Federal officials interested in pursuing state-based approaches need to decide how they will hold states accountable to meet the requirements and achieve the objectives of a new health insurance grant program. Options include requiring that states provide specified information; ensuring that state policies are publicly available; using financial incentives to encourage positive state action; requiring states to set specific objectives, goals and measurements, notice and appeal policies, federal enforcement, and individual enforcement.

The authors conclude that since the collapse of national health reform in 1994, policy-makers have adopted several incremental reforms at the national level. Each of these reforms had bipartisan backing and each was a product of compromise. "This history suggests," according to Mr. Dorn and Mr. Meyer, "that supporters of incremental but significant health coverage expansions may be more likely to succeed with proposals that both represent sound policy and offer prospects of broad-based support."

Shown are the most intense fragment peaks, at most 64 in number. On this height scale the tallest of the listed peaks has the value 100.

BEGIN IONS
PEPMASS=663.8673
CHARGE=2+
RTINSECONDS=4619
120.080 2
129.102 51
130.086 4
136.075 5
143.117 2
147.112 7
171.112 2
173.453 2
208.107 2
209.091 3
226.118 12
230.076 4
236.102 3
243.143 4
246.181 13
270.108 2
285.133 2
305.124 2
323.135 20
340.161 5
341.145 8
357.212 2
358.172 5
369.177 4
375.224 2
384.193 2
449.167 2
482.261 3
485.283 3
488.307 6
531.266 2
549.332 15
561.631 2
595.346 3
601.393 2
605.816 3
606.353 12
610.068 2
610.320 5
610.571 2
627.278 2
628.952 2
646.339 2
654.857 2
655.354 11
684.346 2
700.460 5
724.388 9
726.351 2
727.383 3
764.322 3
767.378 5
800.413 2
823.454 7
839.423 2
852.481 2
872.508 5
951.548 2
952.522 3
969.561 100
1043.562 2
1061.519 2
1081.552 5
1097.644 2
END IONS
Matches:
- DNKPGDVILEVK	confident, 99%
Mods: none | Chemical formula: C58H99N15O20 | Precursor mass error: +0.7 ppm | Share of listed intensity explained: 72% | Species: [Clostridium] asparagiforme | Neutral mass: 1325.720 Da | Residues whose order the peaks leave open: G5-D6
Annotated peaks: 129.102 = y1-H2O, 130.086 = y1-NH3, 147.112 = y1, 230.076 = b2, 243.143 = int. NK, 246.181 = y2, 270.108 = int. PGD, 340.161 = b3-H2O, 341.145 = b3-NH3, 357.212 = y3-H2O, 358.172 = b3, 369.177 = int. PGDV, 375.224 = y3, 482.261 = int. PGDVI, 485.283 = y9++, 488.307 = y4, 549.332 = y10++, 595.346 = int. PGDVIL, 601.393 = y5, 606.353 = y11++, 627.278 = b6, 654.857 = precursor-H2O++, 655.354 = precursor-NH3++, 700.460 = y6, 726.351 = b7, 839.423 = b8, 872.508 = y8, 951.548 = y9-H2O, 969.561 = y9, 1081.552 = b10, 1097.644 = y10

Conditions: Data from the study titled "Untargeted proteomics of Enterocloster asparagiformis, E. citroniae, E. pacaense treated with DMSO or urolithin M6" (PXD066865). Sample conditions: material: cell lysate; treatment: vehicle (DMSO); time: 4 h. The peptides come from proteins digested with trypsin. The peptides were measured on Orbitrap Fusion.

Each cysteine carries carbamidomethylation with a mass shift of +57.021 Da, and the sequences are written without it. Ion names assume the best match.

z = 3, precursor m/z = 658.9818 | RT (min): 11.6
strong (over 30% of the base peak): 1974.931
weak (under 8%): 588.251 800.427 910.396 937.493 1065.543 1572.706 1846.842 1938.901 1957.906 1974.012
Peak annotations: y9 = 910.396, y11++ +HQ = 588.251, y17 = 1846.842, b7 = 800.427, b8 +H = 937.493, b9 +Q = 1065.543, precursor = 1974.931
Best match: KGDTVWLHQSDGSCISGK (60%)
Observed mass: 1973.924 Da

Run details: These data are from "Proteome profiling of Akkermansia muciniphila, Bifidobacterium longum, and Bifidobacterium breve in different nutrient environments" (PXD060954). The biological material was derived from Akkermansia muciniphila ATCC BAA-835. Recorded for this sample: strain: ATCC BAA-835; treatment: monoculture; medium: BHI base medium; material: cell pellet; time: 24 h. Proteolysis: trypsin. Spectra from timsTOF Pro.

Mr. Dorn tells State Health Watch that he expects policy-makers to be thinking and talking about the issue between now and January, and also anticipates that President Bush’s budget request next year will include a major tax credit proposal, perhaps again worth $9 billion a year. "That budget proposal will give policy-makers an opportunity to come together and develop a framework to do some good for people and still satisfy all sides in the philosophical debate," he says.

A second opportunity for action may come, according to Mr. Dorn, if the economic downturn continues and members of Congress feel a need to work on an economic stimulus package, which could include an effort to expand health coverage to the uninsured.

Are such changes likely to occur? Mr. Dorn says he sees hope because of actions that were taken in approving Trade Adjustment Assistance legislation that provides refundable, advanceable health insurance tax credits to more than 100,000 displaced workers and retirees. The credits can be used to purchase insurance through state-based groups, certain employers and, in limited cases, the nongroup market. "That legislation is a sign to us that our policy-makers are able to overcome ideological and philosophic impasses," he adds.

[To access the report, go to: Contact Mr. Dorn and Mr. Meyer at (202) 833-8877.]